Perilla Oil Noodles. It's pronounced Deul-Gireum-Mat-Guksu (들기름 막국수) in Korean.
Lately, Katie and I have been on a wedding diet – trying to drop off a few more extra pounds before our big day in June!
What’s been very effective for us has been cutting down meal sizes (aka portion controlling) and sticking to the rule of “no eating after 7pm”.
(Sometimes, our meals take us to 7:15 – I’ll admit)
But I think you understand the spirit of our effort.
It’s been about 1.5 months, and I’ve lost ~4kg. Woo-hoo!
I’m now at my lowest weight I’ve been - probably since junior high.
(What a great feeling heh!)
One of my go-to meals during this dieting season has been this perilla oil noodles.
It’s healthy, quick-to-make and delicious!
If you have a bottle of perilla oil in your pantry, I highly recommend trying this minimal-style noodle recipe.
The soy sauce and perilla oil, along with the seaweed & sesame seed combination works beautifully.
It has a more sophisticated taste – in fact, I think it easily pass as a signature matjib (delicious restaurant) dish in Seoul.
Now, a few cooking tips for Perilla Oil Noodles:
If you can’t find perilla oil (anywhere), try Gochujar. But you can also simply use sesame oil instead of perilla oil (albeit, the two oils do taste quite different).
When making the topping, use the seaweed sheets made for sushi or kimbap – they come roasted but importantly, they are salted or oiled.
Tear the seaweed sheets into smaller pieces before adding them to the blender.
If it gets stuck blending – give it a few taps and jigs (or use a utensil to get the bigger pieces near the blades).
Don’t forget to drizzle-on the perilla oil over the plated noodles.
The mix of the nutty, fragrant perilla oil – with the soy sauce mixture is the whole point of this recipe.
Finally, at the end, I highly recommend garnishing with small bits of chopped chili peppers and onions.
It gives the dish a refreshing lift!
Enjoy ya’ll – I hope you dig this Korean style of eating Buckwheat Noodles.
Please note: Buckwheat noodles is called mat-guksu (맛국수) in Korea.
The preferred way to eat Mat Guksu is with a spicy, tangy gochujang sauce.
This soy-sauce & perilla version that we’re making today is less common – as Koreans love spicy foods.
However, this non-spicy version is also starting to gain traction with locals here in Korea.
If you’re in the mood for something light, this is a great option! 😉
(P.s. If you’re cooking alone, don’t get bored. Consider listening to our latest podcast episode while you cook!)
Soba Noodles & Fresh Ingredients
- 200 grams Buckwheat Noodles (Soba Noodles)
- 2 stalks Green Onion
- 2 Cheongyang Chili Pepper (or 1 Jalapeno Pepper) (Take the seeds out!)
- Drizzle of Perilla Oil
Seaweed & Sesame Seed Topping
- 2 Sheets of Dried Seaweed (Gim) (aka Nori Sheets)
- 4 Tablespoons Sesame Seeds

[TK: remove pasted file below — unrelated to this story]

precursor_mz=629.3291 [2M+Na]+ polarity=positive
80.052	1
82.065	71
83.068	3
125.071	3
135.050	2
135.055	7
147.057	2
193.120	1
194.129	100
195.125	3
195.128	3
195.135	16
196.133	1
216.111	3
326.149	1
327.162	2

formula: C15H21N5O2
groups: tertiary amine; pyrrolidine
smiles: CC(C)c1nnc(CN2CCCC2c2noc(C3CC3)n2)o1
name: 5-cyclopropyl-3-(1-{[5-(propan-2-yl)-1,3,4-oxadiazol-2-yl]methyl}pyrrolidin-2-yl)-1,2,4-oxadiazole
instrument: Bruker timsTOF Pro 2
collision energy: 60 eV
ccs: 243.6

Soba Sauce #1 (Preferred)
- 2 Tablespoons Soy Sauce
- 1 Tablespoon Tsuyu Sauce (Japanese Sauce used for Soba & Tempura Sauce)
Soba Sauce #2 (Alternative)
- 2 Tablespoons Soy Sauce
- 1 Tablespoon Oligodang Syrup
- 2 teaspoons(!) Mirin
Make Seaweed Topping
- Use your hands and rip-up 2 rectangular sheets of dried seaweed into smaller pieces. Place into a blender. Then add in Sesame Seeds (4 Tablespoons). Blend until you get a nice powder.
Make Noodle Sauce
- Mix Soy Sauce (2 Tablespoons) with Tsuyu Sauce (1 Tablespoon).
- Finely dice green onion stalks into thin slices.
- De-seed chili peppers and chop up into small pieces.
- Then finely mince ⅓ of onion. Place the onion pieces into a bowl of cold water, along with a few dashes of vinegar. Leave it to soak - so it can lose its harsh onion flavor.
- Bring a pot of water to boil. Add noodles in - follow package instructions for timing.
- Drain water and cool down completely. Shake the drainer and allow noodles to drip off any excess water.
- Drain onion pieces as well - set aside for use as topping.
- Place noodles into a bowl. Scoop on ~3 spoonfuls of the sauce onto noodles. Drizzle on some perilla oil.
- Garnish with seaweed & sesame mix. Followed by a few pinches of the minced onion, green onion slices and chopped chili peppers.
- Stir-well and enjoy!! Bon Appetit.
I'll also add the recipe for our Gamja Jeon below - Korean Potato Pancakes.
The two complement each other for a set menu!
- 4 Medium-Sized Potatoes (Each, roughly size of your palm)
- ½ Onion
- 1 teaspoon Salt
- 1 Cup Potato Starch
Prep & Grate Potatoes
- Peel 4 Potatoes. Place them into a bowl of cold water after you peel each one - keeping them in water will keep from oxidizing and changing colors.
- Now, we highly recommend using a hand-grater (it will produce much better chewing texture than mixing in a blender). Take one potato and grate it through the hand grate. After grating the 1st potato, grate-in ½ an onion. The onion mixture will prevent the batter potatoes from oxidizing (and turning grey in color).
- Continue grating-in the rest of the potatoes. Now, stir the grated potato and onion mixture together evenly.
- Season the pancake mixture with 1 teaspoon of salt! (Note: You can add another 1 teaspoon(!) of salt if you will not dip in soy sauce later.) We will under-season the pancakes as it's usually dipped into a soy sauce dip when eating.
- Finally, add-in 1 Cup of Potato Starch Powder into the batter. Mix it in evenly - it's ready now for pan-frying!
Make Potato Pancakes
- Pour-in a few drizzles of vegetable oil into a frying pan. (When making jeon, it's okay to be generous with the oil). Place on medium-low heat.
- When oil gets hot, add-in a soup ladle's worth of pancake mix. Let it cook on one side for a few minutes until it gets light golden brown. Flip the pancake over and let it cook on the other side until it gets a light-browning.
- If you made the perilla noodles, you can dip the gamja jeon into the leftover sauce. Otherwise, you can make a simple soy sauce dip: 1 Tablespoon Soy Sauce + a drizzle of Vinegar + a few drops of water.
- Bon Appetit!